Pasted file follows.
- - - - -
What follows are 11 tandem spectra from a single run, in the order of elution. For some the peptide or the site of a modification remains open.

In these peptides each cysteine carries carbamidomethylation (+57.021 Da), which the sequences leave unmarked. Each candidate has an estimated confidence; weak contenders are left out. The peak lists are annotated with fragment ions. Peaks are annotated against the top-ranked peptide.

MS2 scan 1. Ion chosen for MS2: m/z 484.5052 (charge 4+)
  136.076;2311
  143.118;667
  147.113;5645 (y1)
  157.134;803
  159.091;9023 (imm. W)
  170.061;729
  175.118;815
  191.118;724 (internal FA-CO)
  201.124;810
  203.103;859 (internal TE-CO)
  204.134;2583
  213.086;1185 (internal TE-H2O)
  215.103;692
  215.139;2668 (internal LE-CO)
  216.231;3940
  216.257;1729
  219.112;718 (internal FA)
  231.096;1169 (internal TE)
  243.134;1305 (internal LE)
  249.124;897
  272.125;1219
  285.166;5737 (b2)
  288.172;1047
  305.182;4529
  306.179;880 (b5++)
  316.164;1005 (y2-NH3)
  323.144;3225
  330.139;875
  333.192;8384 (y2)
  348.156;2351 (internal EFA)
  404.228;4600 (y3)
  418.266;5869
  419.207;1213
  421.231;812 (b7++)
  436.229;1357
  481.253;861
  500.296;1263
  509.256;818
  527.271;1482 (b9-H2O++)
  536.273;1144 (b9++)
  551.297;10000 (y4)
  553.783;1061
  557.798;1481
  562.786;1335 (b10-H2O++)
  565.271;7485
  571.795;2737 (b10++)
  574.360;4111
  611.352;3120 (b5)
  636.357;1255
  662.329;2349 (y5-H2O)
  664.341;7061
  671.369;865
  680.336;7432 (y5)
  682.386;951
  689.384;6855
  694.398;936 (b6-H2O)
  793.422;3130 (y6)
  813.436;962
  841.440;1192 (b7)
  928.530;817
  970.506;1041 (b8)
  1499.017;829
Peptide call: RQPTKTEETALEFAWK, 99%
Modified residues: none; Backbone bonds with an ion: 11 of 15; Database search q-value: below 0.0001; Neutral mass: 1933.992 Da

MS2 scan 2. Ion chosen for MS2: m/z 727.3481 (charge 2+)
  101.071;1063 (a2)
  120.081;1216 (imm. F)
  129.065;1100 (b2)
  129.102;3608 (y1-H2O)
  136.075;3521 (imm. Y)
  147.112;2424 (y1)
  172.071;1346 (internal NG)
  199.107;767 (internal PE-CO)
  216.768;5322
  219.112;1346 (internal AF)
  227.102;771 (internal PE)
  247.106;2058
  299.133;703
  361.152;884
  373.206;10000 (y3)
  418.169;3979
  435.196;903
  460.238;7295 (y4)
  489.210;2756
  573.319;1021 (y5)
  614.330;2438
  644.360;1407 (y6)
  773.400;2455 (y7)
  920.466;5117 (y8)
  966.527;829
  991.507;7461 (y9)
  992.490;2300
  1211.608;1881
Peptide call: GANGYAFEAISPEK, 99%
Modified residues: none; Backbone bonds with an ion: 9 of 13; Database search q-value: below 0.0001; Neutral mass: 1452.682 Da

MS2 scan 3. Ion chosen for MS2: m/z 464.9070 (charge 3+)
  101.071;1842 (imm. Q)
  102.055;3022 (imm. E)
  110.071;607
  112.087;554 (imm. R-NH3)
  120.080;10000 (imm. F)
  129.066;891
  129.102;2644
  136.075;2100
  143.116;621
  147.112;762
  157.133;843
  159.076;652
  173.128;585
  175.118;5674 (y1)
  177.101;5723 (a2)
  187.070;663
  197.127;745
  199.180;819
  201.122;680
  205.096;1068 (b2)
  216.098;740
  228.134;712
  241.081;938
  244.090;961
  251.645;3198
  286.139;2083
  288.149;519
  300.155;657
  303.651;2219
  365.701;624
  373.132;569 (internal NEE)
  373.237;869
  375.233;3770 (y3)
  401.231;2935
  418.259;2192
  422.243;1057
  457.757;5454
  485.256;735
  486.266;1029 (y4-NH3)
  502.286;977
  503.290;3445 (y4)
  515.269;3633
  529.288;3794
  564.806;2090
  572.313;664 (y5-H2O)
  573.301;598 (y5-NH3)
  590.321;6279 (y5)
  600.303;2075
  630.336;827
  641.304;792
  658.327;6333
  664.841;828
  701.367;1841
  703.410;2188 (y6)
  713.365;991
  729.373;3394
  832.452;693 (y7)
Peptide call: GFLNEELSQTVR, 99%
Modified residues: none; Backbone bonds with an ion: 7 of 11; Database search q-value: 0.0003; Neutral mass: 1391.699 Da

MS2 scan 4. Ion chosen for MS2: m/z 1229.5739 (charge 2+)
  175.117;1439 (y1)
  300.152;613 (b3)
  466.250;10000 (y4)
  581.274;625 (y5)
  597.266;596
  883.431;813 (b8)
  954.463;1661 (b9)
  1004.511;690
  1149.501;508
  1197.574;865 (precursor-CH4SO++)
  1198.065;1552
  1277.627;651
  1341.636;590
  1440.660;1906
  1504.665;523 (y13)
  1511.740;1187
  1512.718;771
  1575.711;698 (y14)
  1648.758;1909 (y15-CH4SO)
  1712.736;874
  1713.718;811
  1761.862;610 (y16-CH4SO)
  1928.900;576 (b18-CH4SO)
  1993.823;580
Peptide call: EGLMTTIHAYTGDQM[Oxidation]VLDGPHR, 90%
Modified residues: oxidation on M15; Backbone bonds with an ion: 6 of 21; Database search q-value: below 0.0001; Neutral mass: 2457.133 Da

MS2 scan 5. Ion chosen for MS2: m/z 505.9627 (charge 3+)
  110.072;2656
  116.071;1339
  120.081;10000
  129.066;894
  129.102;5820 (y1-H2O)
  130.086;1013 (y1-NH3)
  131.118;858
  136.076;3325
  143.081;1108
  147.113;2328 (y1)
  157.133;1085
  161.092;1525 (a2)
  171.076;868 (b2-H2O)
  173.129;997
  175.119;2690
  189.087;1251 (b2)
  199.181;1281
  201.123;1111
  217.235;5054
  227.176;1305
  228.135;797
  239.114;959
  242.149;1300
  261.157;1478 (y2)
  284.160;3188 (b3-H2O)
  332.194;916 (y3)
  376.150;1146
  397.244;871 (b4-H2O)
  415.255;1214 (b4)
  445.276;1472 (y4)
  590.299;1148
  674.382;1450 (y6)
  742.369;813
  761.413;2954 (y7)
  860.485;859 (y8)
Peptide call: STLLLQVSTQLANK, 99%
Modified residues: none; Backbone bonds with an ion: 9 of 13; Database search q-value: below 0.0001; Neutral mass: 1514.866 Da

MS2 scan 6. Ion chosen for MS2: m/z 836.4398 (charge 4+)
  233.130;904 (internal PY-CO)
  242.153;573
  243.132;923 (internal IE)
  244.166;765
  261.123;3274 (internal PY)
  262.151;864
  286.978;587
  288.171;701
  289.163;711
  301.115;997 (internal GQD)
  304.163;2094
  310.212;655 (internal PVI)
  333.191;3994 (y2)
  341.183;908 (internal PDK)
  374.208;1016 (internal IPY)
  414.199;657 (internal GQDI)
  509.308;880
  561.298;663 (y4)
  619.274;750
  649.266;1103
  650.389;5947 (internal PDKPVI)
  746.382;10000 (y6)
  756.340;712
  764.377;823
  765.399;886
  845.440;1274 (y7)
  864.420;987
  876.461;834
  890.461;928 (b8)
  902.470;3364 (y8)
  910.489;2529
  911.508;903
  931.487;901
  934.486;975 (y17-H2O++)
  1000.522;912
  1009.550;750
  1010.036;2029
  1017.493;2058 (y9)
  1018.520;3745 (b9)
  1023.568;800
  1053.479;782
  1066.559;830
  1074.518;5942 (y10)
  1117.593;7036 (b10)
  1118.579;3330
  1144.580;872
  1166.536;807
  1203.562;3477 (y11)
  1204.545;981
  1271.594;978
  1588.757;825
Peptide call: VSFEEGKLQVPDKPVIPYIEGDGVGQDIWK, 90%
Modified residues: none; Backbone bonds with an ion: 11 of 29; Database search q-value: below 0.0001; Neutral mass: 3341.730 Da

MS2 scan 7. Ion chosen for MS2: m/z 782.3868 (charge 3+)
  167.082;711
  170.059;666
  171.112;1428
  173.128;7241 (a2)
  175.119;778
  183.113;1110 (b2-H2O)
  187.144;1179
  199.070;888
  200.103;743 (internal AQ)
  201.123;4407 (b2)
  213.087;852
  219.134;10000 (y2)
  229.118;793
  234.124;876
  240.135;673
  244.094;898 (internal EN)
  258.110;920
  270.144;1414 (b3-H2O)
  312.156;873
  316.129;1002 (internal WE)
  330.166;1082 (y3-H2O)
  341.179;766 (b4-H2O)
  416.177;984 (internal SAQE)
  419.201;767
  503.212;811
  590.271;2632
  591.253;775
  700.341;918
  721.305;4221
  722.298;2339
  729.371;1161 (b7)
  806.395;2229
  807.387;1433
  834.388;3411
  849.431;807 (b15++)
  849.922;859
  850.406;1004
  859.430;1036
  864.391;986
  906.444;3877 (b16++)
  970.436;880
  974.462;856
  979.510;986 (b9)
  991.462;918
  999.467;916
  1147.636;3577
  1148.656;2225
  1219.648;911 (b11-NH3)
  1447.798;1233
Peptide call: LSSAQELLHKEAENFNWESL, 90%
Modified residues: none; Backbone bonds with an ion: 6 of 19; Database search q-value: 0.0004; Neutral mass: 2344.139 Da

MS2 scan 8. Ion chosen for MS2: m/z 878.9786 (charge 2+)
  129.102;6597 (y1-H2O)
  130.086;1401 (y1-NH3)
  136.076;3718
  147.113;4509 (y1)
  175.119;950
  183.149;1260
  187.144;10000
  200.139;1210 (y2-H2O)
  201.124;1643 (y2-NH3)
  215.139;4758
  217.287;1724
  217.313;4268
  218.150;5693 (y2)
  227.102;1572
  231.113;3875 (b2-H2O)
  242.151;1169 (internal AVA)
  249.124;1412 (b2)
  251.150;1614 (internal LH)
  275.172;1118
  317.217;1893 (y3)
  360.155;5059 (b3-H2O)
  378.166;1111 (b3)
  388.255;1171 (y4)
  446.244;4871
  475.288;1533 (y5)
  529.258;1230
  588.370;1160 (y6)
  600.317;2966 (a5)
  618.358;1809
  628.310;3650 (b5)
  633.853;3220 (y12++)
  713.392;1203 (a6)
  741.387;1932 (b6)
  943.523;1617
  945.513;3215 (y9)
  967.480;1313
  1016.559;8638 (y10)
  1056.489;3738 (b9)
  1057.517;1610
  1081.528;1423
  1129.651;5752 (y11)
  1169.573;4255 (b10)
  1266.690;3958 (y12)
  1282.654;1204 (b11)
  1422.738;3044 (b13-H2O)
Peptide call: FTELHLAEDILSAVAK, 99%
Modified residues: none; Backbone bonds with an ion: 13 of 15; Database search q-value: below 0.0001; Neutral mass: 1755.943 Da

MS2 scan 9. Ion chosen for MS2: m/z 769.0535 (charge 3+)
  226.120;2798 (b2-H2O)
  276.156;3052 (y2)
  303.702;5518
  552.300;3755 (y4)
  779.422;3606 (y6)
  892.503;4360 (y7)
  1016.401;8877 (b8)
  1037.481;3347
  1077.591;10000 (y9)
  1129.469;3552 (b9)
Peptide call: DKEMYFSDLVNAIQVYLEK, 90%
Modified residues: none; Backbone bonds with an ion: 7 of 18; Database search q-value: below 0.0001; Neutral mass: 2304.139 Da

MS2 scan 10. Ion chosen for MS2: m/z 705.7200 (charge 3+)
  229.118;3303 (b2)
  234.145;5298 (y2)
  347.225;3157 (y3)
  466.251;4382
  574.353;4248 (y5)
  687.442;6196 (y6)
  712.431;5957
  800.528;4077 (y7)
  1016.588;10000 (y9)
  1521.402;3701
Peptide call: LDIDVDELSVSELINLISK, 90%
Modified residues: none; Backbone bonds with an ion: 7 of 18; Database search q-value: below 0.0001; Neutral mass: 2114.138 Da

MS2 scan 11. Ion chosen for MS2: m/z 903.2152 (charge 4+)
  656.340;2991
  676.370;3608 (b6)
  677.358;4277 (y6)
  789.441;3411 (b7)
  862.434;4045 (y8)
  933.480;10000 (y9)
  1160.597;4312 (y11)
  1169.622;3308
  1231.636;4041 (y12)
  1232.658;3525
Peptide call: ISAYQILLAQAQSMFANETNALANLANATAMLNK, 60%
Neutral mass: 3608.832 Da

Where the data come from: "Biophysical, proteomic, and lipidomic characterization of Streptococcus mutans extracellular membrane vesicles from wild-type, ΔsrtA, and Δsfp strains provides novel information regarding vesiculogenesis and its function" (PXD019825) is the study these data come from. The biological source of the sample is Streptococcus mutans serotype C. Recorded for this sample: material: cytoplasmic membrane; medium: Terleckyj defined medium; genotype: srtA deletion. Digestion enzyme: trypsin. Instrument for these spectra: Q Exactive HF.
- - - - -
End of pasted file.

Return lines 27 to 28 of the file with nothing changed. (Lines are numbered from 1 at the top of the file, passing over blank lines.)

  305.182;4529
  306.179;880 (b5++)